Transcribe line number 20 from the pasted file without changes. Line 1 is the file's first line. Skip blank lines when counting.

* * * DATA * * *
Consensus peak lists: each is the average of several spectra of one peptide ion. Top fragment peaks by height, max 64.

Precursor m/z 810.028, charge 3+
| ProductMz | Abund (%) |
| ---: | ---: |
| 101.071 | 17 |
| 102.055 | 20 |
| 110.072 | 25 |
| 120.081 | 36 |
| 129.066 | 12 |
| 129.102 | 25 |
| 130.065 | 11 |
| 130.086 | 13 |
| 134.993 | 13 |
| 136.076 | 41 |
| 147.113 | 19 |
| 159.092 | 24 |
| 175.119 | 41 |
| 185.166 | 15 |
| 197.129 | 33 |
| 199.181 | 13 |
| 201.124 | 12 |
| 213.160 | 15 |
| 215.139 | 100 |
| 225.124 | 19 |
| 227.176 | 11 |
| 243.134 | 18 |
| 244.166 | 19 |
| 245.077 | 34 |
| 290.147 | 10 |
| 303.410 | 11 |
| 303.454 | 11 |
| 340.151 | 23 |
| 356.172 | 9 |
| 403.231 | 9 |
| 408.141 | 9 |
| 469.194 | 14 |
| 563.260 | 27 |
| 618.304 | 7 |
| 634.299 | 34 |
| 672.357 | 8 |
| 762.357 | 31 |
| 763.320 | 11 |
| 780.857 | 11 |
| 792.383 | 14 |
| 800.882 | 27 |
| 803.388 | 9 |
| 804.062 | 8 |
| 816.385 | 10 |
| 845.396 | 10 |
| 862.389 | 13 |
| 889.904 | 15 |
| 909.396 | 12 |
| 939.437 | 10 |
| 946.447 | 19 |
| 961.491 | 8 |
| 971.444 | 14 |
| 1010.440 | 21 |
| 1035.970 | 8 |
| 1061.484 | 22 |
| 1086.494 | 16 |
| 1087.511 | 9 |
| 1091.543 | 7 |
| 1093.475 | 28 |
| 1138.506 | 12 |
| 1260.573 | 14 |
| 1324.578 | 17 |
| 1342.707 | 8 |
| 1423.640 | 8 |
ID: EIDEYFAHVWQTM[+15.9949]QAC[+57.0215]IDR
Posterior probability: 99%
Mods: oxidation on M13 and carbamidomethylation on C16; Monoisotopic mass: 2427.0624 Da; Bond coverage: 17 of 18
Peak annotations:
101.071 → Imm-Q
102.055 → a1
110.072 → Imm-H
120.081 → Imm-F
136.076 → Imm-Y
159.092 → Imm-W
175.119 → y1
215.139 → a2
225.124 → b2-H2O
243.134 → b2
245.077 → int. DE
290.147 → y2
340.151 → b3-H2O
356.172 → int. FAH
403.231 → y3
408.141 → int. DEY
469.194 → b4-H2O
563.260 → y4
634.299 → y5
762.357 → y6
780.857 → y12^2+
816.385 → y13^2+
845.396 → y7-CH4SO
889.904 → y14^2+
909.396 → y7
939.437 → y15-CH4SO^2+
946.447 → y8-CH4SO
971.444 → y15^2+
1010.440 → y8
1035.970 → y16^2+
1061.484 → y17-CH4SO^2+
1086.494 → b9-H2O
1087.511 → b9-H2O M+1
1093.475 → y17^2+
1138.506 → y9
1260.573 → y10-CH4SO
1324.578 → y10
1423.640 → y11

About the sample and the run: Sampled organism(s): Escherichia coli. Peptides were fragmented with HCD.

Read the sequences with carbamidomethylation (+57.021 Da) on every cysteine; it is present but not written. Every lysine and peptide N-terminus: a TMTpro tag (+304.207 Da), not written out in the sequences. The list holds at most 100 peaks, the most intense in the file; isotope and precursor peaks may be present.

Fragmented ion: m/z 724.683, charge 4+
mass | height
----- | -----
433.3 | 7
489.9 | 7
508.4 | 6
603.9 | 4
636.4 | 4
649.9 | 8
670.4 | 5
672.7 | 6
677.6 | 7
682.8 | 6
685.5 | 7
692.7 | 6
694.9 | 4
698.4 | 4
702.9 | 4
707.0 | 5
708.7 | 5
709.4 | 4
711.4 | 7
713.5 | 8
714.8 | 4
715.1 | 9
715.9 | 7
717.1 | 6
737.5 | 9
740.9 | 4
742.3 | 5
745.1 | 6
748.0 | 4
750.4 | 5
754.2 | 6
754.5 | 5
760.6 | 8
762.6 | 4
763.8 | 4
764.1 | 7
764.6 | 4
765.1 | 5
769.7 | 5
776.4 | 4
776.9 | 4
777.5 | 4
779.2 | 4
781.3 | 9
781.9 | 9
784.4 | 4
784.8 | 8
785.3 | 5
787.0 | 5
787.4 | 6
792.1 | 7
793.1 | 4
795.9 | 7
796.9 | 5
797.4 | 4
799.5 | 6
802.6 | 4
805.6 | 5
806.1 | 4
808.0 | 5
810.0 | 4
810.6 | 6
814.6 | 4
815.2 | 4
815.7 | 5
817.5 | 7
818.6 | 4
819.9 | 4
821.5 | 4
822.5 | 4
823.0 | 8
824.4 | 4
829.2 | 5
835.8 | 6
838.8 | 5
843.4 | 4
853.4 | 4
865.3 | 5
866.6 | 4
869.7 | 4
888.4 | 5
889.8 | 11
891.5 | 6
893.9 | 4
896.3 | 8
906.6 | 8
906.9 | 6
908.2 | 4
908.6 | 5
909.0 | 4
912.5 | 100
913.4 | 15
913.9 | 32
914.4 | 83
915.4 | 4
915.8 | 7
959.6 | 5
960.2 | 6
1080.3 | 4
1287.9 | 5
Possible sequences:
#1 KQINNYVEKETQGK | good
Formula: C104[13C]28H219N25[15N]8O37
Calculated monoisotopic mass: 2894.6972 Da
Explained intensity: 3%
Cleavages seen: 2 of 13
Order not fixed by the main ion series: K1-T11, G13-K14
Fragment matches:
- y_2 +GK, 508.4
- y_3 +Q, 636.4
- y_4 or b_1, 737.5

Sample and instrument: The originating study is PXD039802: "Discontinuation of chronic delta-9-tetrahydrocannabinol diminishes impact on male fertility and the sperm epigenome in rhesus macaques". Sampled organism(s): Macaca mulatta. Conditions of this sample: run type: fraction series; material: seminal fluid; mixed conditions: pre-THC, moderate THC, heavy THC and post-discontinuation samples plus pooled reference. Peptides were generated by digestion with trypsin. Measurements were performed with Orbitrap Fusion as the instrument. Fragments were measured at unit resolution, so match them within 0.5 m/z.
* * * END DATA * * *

| 199.181 | 13 |